Effectiveness, safety, customization, profitability – the diverse and complex requirements in drive and damping technology are constantly increasing and changing. How do development engineers approach them? What specific solutions do they create for different industrial and technological sectors? How are pioneering innovations successfully achieved that provide real added value? We discuss this and much more in our The Engineer's Blog.
The ATEX Directive defines legal regulations for products intended in potentially explosive atmospheres within the European Union. It includes both the ATEX Product Directive 2014/34/EU and the ATEX Workplace Directive 1999/92/EC and thus affects both producers and users of corresponding equipment and components. In a previous article about the ATEX Directive we put more emphasis on general issues and theory. In this article we use the example of an elastomer jaw coupling to explain in more detail how this standard is implemented in practice.
Typically, engineers focus on the smallest of details. From time to time, however, it is worth taking a look at the big picture – or even beyond it. What are the concerns of the market? What is being talked about and above all: where does the journey lead to? Here is our overview.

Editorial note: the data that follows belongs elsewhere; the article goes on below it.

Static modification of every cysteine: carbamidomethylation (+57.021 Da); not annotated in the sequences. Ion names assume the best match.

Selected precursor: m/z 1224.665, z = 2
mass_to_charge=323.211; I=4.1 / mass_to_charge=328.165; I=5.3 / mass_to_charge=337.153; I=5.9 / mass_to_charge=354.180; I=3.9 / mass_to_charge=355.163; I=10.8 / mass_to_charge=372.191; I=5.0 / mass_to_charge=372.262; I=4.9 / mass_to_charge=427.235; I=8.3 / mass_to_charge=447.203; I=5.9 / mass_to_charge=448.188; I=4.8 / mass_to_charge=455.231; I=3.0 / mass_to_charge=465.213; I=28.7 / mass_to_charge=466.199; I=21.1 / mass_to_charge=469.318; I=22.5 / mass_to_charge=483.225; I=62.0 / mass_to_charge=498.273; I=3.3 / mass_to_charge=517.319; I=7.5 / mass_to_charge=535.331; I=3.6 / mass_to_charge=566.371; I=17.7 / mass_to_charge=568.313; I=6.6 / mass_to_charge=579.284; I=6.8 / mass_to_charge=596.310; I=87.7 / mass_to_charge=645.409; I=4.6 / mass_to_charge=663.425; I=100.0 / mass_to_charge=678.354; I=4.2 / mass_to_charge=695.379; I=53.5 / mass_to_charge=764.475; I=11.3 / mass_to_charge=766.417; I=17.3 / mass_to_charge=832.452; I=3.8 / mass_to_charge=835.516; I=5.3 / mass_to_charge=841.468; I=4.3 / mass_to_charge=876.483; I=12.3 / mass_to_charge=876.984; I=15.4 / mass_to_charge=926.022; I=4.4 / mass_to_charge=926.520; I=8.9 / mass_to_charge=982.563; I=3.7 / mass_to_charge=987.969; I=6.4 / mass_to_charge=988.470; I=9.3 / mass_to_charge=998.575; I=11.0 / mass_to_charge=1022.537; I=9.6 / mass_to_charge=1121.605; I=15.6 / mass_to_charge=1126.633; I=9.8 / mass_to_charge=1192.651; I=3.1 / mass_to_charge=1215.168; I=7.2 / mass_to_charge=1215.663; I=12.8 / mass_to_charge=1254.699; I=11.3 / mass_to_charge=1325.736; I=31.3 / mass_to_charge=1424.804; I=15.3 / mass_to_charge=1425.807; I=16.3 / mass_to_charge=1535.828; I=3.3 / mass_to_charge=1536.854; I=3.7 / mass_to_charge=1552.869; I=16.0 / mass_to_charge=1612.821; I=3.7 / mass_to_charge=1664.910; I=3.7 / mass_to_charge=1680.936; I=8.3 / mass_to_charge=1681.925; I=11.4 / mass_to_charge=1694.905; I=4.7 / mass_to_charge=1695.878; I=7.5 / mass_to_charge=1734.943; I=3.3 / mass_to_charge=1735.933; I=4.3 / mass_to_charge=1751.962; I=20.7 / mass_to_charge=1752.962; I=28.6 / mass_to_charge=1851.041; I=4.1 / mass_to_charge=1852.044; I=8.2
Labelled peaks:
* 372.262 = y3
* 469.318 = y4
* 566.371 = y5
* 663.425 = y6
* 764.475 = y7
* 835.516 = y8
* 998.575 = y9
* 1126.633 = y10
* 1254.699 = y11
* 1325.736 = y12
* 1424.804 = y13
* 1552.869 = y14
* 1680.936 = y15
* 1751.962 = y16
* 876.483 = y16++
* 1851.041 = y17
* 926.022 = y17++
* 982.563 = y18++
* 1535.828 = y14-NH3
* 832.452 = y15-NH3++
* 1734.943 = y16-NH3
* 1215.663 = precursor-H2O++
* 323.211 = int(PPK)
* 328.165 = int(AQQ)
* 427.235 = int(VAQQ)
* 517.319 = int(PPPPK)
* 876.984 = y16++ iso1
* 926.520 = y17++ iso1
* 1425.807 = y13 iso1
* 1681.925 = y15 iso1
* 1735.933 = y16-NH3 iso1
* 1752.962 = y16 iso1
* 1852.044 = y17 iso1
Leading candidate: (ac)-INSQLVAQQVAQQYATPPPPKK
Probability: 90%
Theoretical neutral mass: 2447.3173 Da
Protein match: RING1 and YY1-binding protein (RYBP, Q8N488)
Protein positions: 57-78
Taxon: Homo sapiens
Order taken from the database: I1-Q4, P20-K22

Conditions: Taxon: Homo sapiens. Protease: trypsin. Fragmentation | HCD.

Since 20th April 2016, it has been binding, the ATEX Directive of the European Union. It defines the legal regulations for equipment and components that are intended for use in areas subject to explosion hazards. Manufacturers, distributors and operators should keep themselves informed, since the certificates issued so far are no longer valid for any products that will be newly launched onto the market. There are also amendments pertaining to operators, who themselves set up a plant or an assembly from several components, for example, with a pump, coupling and engine. The user will then be considered as manufacturer and must know the exact properties of the components used, including the coupling.